Another rather predictable McLaren. Which might seem to be damning it with faint praise at the very outset, but this is McLaren consolidating its position and plugging yet another niche – possibly the last actually – in its Sports Series line-up. Remember last year’s 600LT? Well, this is the roadster version. It used to be considered sacrilege to do an inevitably heavier drop-top version of a hard core supercar, but McLaren’s last attempt at a roofless LT, the 675LT Spider, proved otherwise rather magnificently.
Everything that was done to transform hard top 570S into the 600LT has been carried out again. Inevitably it’s heavier – but only to the tune of 48kg thanks to the stiffness of the Monocell II tub negating the need for additional bracing. Despite all the electric folding hardtop gubbins, this convertible is 50kg lighter than a 570S coupe, 100kg lighter than the 570S Spider it’s most closely related to.
Provided, that is, you tick all the right boxes. The top exit exhausts (a 12.6kg saving), lightweight suspension components (down 10.2kg), new forged wheels with Trofeo tyres (a 17kg saving) and one-piece carbon seats from the P1 (-21.0kg) all come as standard, but if you really care about skinniness you’ll have the Clubsport Pack (5.6kg saved by fitting the Senna’s even lighter seats, titanium wheel bolts and extra bits of carbon). And you’ll do without air con (saving 12.6kg) and the sound system (another 3.3kg).
Depends how much hardship you’re prepared to tolerate in your £201,500 track toy. But when weight saving extends to the wiring harness (-4.0kg), windscreen (-3.5kg) and now absent glovebox (-1.0kg) you can’t say McLaren isn’t serious about reducing weight. 80kg lighter than any rival is the claim. About the only weight added is the new fixed rear wing – and that’s only added 3.5kg including the pylons and fixings.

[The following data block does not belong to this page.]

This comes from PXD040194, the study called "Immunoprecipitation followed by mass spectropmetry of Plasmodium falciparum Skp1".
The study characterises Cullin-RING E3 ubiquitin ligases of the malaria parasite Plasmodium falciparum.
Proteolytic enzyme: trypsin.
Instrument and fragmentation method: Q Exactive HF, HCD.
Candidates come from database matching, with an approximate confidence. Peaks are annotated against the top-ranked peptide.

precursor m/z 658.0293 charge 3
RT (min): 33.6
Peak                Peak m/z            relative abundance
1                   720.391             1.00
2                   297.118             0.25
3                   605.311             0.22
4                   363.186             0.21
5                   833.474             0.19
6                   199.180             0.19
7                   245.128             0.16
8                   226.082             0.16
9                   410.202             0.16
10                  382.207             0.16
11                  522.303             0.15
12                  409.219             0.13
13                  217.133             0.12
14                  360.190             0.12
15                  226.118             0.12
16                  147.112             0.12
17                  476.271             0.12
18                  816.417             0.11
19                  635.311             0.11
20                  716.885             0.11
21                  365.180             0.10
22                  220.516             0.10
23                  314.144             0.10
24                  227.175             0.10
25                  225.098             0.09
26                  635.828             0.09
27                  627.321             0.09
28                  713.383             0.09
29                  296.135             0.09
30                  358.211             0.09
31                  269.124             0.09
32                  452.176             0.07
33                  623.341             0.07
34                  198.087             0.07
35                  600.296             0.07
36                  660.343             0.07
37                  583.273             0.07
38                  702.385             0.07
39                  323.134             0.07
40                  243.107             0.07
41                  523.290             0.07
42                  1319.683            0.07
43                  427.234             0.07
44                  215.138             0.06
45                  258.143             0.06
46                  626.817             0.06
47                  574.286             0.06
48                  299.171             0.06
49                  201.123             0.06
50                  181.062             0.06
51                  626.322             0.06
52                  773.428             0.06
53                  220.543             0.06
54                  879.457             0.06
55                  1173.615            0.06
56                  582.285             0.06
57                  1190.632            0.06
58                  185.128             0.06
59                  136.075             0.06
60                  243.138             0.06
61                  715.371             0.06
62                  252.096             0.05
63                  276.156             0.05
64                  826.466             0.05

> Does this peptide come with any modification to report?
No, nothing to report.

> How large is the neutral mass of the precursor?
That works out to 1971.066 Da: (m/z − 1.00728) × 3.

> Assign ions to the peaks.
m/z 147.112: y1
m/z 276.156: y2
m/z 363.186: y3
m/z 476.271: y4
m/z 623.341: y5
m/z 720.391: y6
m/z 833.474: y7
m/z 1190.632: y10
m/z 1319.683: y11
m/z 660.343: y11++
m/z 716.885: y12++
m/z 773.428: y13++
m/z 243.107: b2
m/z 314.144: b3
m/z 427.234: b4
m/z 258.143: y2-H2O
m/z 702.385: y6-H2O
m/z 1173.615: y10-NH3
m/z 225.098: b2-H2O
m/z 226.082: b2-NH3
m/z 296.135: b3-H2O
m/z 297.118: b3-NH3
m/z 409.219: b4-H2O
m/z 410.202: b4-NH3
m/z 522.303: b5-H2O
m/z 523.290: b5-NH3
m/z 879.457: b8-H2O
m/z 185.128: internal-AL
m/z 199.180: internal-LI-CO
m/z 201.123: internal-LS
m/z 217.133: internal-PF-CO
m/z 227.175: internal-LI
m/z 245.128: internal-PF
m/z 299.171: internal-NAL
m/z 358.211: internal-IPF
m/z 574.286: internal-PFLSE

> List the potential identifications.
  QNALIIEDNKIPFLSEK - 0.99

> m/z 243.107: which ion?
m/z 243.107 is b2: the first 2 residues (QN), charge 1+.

That’s quite enough about weight. Various bits are borrowed from the Super Series 720S: brake calipers and discs, front and rear aluminium double wishbones and suspension uprights, stiffer, thicker roll bars and toe links and a more efficient water pump. The adaptive dampers are carried over from the 570S but recalibrated, the suspension geometry is changed and the ride height dropped 8mm.
The 3.8-litre twin turbo V8’s extra 30bhp (now 592bhp/620Nm ft at 5,500-6,500rpm) comes at least in part from the upward facing exhausts – a metre shorter and with less back pressure. Meanwhile the twin clutch SSG seven-speed transmission has a few tricks up its sleeve: ignition cut in Sport mode for faster shifts, Inertia Push in Track mode that uses the flywheel’s kinetic energy to pulse the torque as the next gear is engaged. Plus there’s launch control and – yep – the 600LT’s burnout mode makes a reappearance. And most importantly of all, justifying the £16,000 price rise over the coupe, there’s the folding hard top, which can be used at up to 40kph and takes 15 seconds to perform its back deck acrobatics.
McLaren made great claim for the noise of the 600LT coupe, and how much better it sounded thanks to the top exit exhausts. It wasn’t really all that. This, however, is. And it’s all thanks to a neat little trick – the glass rear window can be operated independently of the roof. To get the best from the 600LT you want to keep the roof up to minimise wind noise, but lower the back glass. It’s the single best thing about the Spider, the one chief reason for having one over a coupe.
Not just the volume, but the clarity and hardness of the note. This is important, because the sharpness of the sound partners the dynamics very accurately. The ignition cut gearchanges crack home, the engine rasps in your lughole, the steering dances, the brakes bite – there’s a sense of cohesion to every bit of the car.
Is it as agile as the coupe? I drove them on different circuits thousands of miles apart at different times of year, so it’s hard to be emphatic, but I do think you can detect the extra weight. I’m not sure the Spider is quite as dazzlingly accurate – but then I’m not sure I’ve driven any other supercar that braked and turned in as well as the 600LT did at Clermont Ferrand for our 2018 Performance Car of the Year test. It was mind-blowing.
The Spider, in January, on a drying track in Arizona, isn’t quite as invigorating. Let’s blame track temperature. I’d never call it fuzzy or vague, though. In fact I can’t recall driving any other hardcore super-convertible that gets itself around a circuit with quite the same focus and aggression. The lower, stiffer suspension prevents almost all dive under braking – certainly it never feels like the rear is getting light (the new wing helping here, able to deliver 60kg of downforce to the rear axle at 250kph), and the Spider’s ability to brake and turn in while maintaining its balance is uncanny.